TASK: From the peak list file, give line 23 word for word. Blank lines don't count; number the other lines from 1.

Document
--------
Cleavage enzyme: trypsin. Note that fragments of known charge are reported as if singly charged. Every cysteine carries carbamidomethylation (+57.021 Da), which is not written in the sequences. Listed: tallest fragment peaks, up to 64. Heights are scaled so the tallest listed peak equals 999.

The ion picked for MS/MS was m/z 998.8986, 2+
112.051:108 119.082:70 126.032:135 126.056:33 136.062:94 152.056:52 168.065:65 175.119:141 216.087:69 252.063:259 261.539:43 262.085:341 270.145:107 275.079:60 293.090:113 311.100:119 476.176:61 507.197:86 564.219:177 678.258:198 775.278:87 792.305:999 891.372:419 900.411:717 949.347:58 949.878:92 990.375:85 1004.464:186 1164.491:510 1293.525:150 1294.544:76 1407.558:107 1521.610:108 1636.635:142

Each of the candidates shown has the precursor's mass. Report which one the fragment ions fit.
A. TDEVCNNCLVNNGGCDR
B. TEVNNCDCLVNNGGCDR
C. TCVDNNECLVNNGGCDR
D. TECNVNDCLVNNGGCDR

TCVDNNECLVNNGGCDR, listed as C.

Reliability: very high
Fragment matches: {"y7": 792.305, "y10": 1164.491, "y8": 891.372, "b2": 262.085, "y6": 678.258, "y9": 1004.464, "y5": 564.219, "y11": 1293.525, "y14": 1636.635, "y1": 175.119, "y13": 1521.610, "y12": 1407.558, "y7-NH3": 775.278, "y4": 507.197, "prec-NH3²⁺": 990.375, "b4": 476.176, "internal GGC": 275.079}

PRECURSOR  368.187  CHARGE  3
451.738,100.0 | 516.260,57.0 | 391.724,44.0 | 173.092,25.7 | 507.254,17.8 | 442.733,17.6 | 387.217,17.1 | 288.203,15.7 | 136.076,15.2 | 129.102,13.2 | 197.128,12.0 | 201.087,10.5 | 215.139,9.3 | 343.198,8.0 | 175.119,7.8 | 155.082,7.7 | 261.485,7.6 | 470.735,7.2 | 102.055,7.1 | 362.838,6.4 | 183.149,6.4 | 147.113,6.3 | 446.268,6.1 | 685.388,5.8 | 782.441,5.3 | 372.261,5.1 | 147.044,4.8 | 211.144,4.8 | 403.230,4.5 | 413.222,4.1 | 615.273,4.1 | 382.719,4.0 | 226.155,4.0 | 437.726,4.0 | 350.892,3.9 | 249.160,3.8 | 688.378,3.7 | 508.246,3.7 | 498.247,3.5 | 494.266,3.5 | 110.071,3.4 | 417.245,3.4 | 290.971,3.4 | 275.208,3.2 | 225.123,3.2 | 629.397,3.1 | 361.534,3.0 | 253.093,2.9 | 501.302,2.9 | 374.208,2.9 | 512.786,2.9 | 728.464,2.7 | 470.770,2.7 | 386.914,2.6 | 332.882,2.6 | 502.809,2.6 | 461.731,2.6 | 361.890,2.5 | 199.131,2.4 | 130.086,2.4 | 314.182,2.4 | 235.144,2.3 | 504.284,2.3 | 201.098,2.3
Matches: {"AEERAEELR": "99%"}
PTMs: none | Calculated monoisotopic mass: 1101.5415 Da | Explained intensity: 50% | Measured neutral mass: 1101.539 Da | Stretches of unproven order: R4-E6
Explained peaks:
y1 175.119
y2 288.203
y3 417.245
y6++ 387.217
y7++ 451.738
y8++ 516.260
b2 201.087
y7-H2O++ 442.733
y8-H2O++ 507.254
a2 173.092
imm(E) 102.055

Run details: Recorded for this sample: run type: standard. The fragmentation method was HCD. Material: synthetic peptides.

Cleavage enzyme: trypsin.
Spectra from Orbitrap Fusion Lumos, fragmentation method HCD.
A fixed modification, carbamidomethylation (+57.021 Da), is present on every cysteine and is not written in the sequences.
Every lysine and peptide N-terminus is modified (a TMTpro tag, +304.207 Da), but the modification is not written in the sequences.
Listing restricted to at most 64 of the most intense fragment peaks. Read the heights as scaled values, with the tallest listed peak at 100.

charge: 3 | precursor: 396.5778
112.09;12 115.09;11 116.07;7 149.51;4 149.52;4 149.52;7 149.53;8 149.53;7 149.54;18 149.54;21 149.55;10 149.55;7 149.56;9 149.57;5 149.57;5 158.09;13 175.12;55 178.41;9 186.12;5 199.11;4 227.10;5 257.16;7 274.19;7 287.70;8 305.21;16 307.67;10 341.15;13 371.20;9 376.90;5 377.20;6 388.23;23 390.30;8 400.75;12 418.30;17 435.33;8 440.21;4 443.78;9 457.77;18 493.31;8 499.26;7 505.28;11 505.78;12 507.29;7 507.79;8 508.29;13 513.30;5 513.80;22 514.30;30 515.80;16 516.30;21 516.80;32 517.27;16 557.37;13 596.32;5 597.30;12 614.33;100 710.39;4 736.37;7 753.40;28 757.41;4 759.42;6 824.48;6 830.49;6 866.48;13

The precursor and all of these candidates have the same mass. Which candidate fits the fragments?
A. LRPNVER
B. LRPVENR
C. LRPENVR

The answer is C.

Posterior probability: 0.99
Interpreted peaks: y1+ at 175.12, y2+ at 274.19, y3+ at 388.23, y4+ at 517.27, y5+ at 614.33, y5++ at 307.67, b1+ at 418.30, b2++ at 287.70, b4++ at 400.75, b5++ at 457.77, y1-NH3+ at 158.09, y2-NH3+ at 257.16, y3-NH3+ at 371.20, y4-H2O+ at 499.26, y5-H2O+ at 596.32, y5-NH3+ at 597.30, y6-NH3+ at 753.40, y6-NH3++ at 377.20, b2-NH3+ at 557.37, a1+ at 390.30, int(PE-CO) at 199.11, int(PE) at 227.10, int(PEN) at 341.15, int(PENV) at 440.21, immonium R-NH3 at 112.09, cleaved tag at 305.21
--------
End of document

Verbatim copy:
b2 201.087